NDG-square-birthcontrol Birth Control Connect


This project evaluates women’s attitudes about birth control. We conduct a randomized controlled trial to examine whether anonymous online discussion with women who use intrauterine devices (IUDs) as their method of birth control can change the attitudes toward IUDs among women who have never used IUDs. The intervention is an anonymous online community, in which non-IUD users are assigned either into 9-person groups with other non-IUD users or 9-person groups with 4 IUD users. The study will observe attitude changes among non-IUD users within these groups.

ineq-img-sq.jpg Durable Inequality


Do reduced barriers to social exchange create more durable forms of inequality? We investigate this puzzle with a simple model of pairwise bargaining in populations stuck in states of inter-group inequality. This model builds on previous work suggesting populations should reach stable states of equality given infinite time. We consider the implications of both increasing the number of interacting groups, and varying the structure of interaction networks.

NDG-square-cancertwitter Preventing Cervical Cancer With Twitter


This project studies the discussion of HPV vaccination and cervical cancer on social media. Cervical cancer causes 4,220 annual deaths. 17% women do not receive appropriate Pap smear screening. Only 35% of girls 13 to 17 fully receive HPV vaccine. Unfortunately physician based recommendation approaches miss many women. However, social media is used extensively – especially by young women. Using a mixed methods approach combining machine learning, qualitative analysis, and experimental manipulations. We will analyze Twitter discussion to determine how social media messages can most effectively be used to promote HPV vaccination and cervical cancer screenings.

collective-intelligence-98x98 Collective Intelligence


Decentralized networks offer enormous potential for crowd-sourced information aggregation, whether it takes the form of emergent market forces or a deliberative organizational process. In 1907, Sir Francis Galton observed that a large number of individual beliefs can produce highly accurate opinions when averaged. Even when no one person knows the right solution, independent errors cancel each other out, and groups as a whole can produce answers with pinpoint accuracy. The challenge with harnessing such statistical power is that when people communicate, they learn from each other, and in turn adjust their beliefs based on information circulating in the network.

Support or Competition?


Online social networks have become a highly attractive target for large scale health initiatives; however, there is insufficient knowledge about why online networks might be effective sources of social influence for improving physical activity levels. In a randomized controlled trial, we evaluate the effects of social support and social comparison independently, and in combination, to determine how social motivations for behavior change directly impact people’s exercise activity.

NDG-square-originsofnetworks Origins of Networks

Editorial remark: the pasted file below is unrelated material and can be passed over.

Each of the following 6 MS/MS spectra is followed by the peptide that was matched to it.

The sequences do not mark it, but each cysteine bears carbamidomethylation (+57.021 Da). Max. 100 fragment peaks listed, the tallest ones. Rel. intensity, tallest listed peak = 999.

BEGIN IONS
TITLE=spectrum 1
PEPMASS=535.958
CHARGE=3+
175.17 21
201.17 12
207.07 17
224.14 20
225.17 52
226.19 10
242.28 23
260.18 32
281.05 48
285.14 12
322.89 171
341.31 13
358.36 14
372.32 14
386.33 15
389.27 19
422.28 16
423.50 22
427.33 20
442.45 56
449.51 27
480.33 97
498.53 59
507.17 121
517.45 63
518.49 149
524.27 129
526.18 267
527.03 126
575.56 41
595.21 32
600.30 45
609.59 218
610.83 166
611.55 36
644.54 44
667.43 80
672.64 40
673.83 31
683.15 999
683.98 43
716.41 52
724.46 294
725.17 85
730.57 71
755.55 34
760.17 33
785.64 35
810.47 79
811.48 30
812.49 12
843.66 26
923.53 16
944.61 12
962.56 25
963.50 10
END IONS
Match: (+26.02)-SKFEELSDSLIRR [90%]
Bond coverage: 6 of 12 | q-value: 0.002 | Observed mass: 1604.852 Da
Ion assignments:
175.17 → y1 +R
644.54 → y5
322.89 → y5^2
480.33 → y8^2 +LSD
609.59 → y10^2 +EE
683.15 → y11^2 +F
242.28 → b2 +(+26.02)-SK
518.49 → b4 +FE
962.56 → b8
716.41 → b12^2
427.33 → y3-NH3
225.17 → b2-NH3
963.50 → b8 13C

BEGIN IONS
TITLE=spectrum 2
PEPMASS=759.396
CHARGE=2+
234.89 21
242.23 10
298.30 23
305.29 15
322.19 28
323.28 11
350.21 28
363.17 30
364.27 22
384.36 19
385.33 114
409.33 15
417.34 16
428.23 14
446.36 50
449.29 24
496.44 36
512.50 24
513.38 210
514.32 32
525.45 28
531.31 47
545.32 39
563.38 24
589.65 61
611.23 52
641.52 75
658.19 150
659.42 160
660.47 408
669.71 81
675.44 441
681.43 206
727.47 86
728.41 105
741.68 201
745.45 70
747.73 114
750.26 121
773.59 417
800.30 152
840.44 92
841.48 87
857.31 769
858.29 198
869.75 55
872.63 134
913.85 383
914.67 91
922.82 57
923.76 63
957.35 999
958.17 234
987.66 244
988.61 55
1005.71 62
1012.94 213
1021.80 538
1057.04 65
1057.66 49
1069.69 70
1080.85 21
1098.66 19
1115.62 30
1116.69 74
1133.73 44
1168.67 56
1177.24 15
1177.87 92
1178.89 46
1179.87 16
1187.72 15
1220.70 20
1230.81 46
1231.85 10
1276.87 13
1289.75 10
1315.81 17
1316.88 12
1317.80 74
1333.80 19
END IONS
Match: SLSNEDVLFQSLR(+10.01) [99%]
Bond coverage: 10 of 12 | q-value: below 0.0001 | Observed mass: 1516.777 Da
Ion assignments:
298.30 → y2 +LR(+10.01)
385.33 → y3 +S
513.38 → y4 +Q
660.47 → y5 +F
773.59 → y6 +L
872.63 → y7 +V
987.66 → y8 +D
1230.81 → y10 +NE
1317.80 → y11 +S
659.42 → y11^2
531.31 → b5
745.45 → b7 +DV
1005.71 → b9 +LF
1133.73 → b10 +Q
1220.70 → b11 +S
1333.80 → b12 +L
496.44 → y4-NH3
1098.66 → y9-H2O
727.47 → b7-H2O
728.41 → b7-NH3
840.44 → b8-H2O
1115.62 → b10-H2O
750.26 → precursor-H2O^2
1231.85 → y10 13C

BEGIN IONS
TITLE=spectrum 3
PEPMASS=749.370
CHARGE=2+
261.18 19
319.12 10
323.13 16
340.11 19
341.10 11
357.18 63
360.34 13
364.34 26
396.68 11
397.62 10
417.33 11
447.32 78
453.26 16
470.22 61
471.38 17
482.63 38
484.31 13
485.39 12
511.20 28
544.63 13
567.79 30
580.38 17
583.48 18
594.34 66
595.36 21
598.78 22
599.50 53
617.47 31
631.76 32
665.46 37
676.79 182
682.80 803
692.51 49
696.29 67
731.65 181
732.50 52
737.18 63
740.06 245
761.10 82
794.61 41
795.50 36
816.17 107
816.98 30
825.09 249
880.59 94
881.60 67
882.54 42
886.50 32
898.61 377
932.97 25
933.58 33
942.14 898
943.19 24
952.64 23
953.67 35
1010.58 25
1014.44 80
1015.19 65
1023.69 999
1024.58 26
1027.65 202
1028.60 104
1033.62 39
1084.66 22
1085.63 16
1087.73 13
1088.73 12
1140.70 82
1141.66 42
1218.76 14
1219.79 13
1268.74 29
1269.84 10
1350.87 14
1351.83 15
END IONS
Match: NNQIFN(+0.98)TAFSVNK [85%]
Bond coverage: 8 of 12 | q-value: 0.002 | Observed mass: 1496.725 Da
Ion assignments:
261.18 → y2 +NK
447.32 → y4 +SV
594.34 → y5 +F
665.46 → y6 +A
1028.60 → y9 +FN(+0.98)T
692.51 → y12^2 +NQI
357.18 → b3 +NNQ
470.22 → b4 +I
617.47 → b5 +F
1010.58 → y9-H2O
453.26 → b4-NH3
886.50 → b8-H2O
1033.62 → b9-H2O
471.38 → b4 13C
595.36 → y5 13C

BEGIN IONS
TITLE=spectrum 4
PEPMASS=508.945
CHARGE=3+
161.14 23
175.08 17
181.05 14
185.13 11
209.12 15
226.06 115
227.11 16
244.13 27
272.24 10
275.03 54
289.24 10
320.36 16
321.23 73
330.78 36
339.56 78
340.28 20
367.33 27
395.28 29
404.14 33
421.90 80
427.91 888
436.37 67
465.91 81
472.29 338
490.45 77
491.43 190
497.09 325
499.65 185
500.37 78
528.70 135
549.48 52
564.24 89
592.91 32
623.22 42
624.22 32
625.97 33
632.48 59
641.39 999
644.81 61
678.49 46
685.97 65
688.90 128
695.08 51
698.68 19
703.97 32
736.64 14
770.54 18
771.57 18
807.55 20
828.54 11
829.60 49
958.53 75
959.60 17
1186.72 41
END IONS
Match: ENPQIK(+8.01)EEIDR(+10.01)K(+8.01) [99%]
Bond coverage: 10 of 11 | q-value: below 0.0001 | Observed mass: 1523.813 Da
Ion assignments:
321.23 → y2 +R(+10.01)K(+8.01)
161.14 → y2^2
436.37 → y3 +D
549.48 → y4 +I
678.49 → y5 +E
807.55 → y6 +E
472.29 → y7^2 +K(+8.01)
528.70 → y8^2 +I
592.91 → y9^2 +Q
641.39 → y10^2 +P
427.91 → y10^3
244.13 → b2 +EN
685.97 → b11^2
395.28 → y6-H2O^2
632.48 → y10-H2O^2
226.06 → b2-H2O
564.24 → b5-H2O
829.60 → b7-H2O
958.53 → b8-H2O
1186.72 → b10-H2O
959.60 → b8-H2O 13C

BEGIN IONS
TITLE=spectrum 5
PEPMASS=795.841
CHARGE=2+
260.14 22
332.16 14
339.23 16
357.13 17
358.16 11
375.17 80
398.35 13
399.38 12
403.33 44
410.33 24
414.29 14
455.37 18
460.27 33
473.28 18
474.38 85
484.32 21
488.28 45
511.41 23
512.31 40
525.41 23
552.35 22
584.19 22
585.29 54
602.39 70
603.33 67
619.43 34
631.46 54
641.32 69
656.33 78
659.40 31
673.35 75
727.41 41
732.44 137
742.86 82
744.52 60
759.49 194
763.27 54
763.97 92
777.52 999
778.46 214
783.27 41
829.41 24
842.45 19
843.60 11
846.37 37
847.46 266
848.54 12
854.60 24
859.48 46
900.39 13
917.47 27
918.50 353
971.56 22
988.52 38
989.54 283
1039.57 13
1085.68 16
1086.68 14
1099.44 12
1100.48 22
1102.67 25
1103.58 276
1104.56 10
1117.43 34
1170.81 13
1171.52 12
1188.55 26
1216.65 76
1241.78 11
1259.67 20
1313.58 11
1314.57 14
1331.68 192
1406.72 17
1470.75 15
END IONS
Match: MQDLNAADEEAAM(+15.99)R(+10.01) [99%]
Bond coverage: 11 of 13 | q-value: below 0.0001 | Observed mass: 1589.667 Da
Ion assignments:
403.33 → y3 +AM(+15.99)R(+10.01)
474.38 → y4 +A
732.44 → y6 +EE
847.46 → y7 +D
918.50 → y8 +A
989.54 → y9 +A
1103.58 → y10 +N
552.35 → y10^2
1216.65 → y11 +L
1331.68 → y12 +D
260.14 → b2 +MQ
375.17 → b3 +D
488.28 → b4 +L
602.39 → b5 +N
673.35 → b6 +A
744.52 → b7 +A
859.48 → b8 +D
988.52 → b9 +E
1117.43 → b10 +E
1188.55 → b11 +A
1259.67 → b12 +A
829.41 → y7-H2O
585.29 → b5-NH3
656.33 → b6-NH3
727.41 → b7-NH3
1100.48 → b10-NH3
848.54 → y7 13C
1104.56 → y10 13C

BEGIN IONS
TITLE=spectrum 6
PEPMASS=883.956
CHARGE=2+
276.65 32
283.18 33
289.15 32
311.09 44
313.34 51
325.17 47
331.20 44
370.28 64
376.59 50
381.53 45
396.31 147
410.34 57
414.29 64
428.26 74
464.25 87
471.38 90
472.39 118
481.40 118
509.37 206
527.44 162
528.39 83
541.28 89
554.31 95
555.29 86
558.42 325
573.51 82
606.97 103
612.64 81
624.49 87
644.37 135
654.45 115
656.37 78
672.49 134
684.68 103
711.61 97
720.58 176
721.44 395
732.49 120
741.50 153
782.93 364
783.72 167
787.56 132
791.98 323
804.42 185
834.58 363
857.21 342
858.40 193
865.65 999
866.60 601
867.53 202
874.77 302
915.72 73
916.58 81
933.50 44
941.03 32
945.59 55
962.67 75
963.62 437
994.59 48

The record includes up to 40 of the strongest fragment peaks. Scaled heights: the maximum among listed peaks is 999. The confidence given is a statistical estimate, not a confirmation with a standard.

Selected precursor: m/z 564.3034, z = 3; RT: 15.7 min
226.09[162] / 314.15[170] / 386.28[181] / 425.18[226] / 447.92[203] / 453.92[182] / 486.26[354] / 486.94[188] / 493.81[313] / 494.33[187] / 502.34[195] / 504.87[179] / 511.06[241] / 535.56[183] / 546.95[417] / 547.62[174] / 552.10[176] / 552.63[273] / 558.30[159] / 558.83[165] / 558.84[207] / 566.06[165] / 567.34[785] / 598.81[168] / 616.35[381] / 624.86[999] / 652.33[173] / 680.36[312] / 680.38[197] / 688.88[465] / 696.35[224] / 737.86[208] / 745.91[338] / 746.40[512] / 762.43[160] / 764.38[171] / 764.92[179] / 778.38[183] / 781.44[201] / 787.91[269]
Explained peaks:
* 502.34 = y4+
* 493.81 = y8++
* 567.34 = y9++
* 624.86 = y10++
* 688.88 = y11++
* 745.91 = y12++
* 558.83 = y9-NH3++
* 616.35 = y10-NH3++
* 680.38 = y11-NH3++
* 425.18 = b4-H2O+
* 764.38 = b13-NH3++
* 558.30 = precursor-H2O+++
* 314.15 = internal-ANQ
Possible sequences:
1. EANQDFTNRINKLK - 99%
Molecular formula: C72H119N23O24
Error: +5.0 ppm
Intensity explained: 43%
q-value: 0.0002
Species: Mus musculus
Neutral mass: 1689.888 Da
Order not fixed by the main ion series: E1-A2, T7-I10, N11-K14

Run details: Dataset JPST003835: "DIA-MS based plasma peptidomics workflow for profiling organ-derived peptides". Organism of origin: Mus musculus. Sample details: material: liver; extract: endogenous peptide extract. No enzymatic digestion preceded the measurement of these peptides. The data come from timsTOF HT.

Recent research on social contagion has demonstrated significant effects of network topology on the dynamics of diffusion. However, network topologies are not given a priori. Rather, they are patterns of relations that emerge from individual and structural features of society, such as population composition, group heterogeneity, homophily, and social consolidation.

NDG-square-pennshape Shape UP


Sedentary lifestyle is an escalating national and global epidemic that has commanded increasing attention from health care professionals and social scientists. Paradoxically, the advent of the Internet and social media may be both an explanatory factor in this epidemic, and a potential solution.

norms99 Emergence of Social Norms


How do norms emerge? In small groups, people have complete knowledge of one another’s behaviors, making it relatively easy to create shared expectations. In larger groups, reaching a consensus or convention on basic behaviors such as how to greet one another, which side of the road to drive on, and what constitutes a “fair” bargaining outcome, can be established by top down, authoritative decree. However, most examples of large-scale patterns of social coordination do not rely upon global control, nor can they always assume common knowledge among all members of a group, or pre-existing cultural “focal points” that will provide familiar references for social self-organization.

ohc-98x98 Network Evolution


How do online health networks evolve? A growing number of online health communities offer individuals the opportunity to receive information, advice, and support from their peers. Our recent studies have demonstrated that these new online contacts can be important informational resources, and can even exert significant influence on individuals’ behavior in various contexts. However little is known about how people select their health contacts in these virtual domains. This is because selection preferences in peer networks are notoriously difficult to detect. In existing networks, unobserved pressures on tie formation—such as common organizational memberships, introductions by friends of friends, or limitations on accessibility—may mistakenly be interpreted as individual preferences for interacting/not interacting with others.